UNOPS

29/09/2014

UNOPS emphasizes effectiveness at World Reconstruction Conference

COPENHAGEN – UNOPS stressed the potential for private-sector engagement in disaster risk reduction and recovery during presentations at the World Reconstruction Conference (WRC2), held at the World Bank headquarters in Washington DC, from 10-12 September.

With natural hazards on the rise, the need to explore the relationship between resilient disaster recovery and sustainable development has become increasingly evident. This imperative was the focus of the recent WRC2, the second global conference aimed at facilitating the sharing of knowledge and lessons learned on post-disaster recovery and reconstruction, building on the first reconstruction conference held in Geneva in 2011.

This year's conference was hosted in Washington, DC, by the World Bank-managed Global Facility for Disaster Reduction and Recovery, in partnership with the European Union, the United Nations Development Programme, the International Recovery Platform, the United Nations Office for Disaster Risk Reduction and other development partners.

Opened by World Bank Group President Jim Yong Kim, the event brought together over 500 leading experts, practitioners and stakeholders from government, civil society and the private sector for discussions around the theme: 'Resilient Recovery: An Imperative for Sustainable Development'.

These discussions were intended to build momentum and help inform decision makers ahead of the third World Conference on Disaster Risk Reduction scheduled to take place in Japan in March 2015, where a post-2015 framework for Disaster Risk Reduction will be adopted.

The conference also marked the global launch of two new guides on reconstruction and recovery, the Post-Disaster Needs Assessment and the Disaster Recovery Framework, jointly developed by the United Nations, the World Bank, and the European Union. These practical guides focus on reconstruction and resilience, in the context of helping communities 'build back better' after disasters. Engaging communities in disaster prevention and preparedness as well as in recovery was highlighted by many panellists as a key aspect in disaster risk reduction and recovery.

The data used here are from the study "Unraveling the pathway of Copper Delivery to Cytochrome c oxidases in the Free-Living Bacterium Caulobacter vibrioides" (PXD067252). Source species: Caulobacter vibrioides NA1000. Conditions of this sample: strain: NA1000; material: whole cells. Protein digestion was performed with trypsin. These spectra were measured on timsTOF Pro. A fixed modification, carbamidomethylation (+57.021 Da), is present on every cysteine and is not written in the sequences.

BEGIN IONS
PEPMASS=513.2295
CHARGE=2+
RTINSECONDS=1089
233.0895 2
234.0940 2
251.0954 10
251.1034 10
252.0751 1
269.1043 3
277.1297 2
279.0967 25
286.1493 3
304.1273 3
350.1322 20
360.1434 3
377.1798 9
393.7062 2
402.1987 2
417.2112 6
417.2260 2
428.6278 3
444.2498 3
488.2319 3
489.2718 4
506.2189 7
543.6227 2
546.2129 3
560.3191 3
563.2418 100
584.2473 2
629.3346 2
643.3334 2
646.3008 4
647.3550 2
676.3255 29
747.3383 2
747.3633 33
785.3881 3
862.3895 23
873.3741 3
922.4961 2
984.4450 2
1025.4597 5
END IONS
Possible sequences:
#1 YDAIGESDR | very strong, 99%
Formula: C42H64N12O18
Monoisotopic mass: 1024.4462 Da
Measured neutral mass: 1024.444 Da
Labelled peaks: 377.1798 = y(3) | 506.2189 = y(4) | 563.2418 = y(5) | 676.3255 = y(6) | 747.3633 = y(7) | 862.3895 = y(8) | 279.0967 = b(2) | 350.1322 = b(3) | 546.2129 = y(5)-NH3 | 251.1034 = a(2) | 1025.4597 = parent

Efficient and Effective Reconstruction

UNOPS Regional Director for Africa Garry Conille spoke of the trade-offs between efficiency and effectiveness in post-disaster reconstruction and of UNOPS experience in ensuring that a proper balance between the two is reached, using examples from Haiti.

"At UNOPS we strive to balance efficiency and effectiveness by evaluating sustainability at every stage of a project," said Mr Conille, adding that: "Incorporating these considerations into post-disaster reconstruction is vital to ensuring that the projects we deliver are fit for purpose and produce lasting results."

Exploring private sector engagement

In addition, UNOPS infrastructure assessment expert Stefan Kohler gave the opening remarks at a technical session on the role of private sector in recovery, alongside the Director of the Public-Private Partnerships Transaction Advisory Department of the World Bank's International Finance Corporation (a member of the World Bank Group). Representatives from the private sector, including global management consulting firm McKinsey & Company also spoke.

During this session, discussions focused on exploring the role of the private sector in post-disaster recovery, and how the private and public sectors can join forces to facilitate the transition from humanitarian response to early recovery and reconstruction. Early engagement of the private sector was stressed as an important element in ensuring the right kind of input is obtained in the humanitarian phase, in order to inform the early recovery and subsequent reconstruction phase.

Disaster risk reduction at UNOPS

UNOPS helps partners around the world construct infrastructure that increases the resilience of communities against natural hazards. Our approach includes conducting infrastructure assessments, improving urban planning, developing local capacity, and designing and constructing more resilient infrastructure such as schools, hospitals and roads. UNOPS supports a wide range of projects, from building enhanced earthquake-resistant schools in Indonesia to protecting harbours in Sri Lanka against tidal waves. 

Further information about and examples of UNOPS work in the area of resilient recovery and disaster risk reduction are available in UNOPS latest Annual Report and in our factsheet on disaster risk reduction and recovery.